Furthermore, printing press restart toning, which is another problem often encountered when using high pH developer, can be solved by the use of the lower pH developers according to the present invention. This toning problem can occur when the printing press is stopped and restarted during a printing run. The ability to use higher molecular weight polymeric binders also provides the advantage that the run length and resistance to press room chemicals are improved.

DETAILED DESCRIPTION OF THE INVENTION

Definitions

Unless the context indicates otherwise, when used herein, the terms “imageable element”, “positive-working imageable element”, and “printing plate precursor” are meant to be references to embodiments of the present invention.

In addition, unless the context indicates otherwise, the various components described herein such as “primary polymeric binder”, “secondary polymeric binder”, “first polymeric binder”, “second polymeric binder”, “dissolution inhibitor”, “added copolymer”, “coating solvent”, “radiation absorbing compound”, “lower pH developer”, and similar terms also refer to mixtures of such components. Thus, the use of the article “a” or “an” is not necessarily meant to refer to only a single component.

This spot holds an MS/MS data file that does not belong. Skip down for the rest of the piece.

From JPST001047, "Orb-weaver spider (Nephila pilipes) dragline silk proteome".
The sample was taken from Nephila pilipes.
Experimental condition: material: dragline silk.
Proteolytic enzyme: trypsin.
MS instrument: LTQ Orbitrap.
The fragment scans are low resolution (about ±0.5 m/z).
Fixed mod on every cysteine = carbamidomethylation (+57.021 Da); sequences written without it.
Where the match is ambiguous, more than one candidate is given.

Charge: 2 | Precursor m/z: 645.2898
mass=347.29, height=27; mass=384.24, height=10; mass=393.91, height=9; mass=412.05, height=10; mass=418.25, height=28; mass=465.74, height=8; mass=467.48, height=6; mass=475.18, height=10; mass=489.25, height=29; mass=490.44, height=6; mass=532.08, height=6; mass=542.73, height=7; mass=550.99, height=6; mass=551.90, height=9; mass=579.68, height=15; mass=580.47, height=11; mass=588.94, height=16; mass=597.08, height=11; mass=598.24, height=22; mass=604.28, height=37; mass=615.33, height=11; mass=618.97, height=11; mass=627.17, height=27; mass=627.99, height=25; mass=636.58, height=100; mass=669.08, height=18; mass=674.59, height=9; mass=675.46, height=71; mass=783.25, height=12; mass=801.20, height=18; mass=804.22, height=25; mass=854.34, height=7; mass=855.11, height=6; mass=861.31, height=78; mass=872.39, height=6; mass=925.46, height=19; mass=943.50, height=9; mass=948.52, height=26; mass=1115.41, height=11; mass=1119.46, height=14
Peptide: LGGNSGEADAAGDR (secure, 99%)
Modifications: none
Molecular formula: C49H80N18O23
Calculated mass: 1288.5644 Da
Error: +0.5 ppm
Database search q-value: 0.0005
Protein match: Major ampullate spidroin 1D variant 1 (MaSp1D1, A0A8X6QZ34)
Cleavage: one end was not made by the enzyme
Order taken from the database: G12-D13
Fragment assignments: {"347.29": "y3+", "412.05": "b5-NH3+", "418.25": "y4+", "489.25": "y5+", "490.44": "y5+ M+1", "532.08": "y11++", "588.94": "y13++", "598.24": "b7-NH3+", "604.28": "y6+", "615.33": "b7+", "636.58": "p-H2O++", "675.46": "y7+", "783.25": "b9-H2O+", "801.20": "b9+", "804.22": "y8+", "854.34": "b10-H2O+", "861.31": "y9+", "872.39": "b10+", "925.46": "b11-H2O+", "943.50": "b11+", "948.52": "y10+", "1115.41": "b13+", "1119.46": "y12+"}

By “single-layer” imageable element, we mean an imageable element of this invention that has only a single layer needed for providing an image. The primary polymeric binder (defined below) would be located in this single imageable layer that is usually the outermost layer. However, such elements may comprise additional non-imaging layers on either side of the substrate.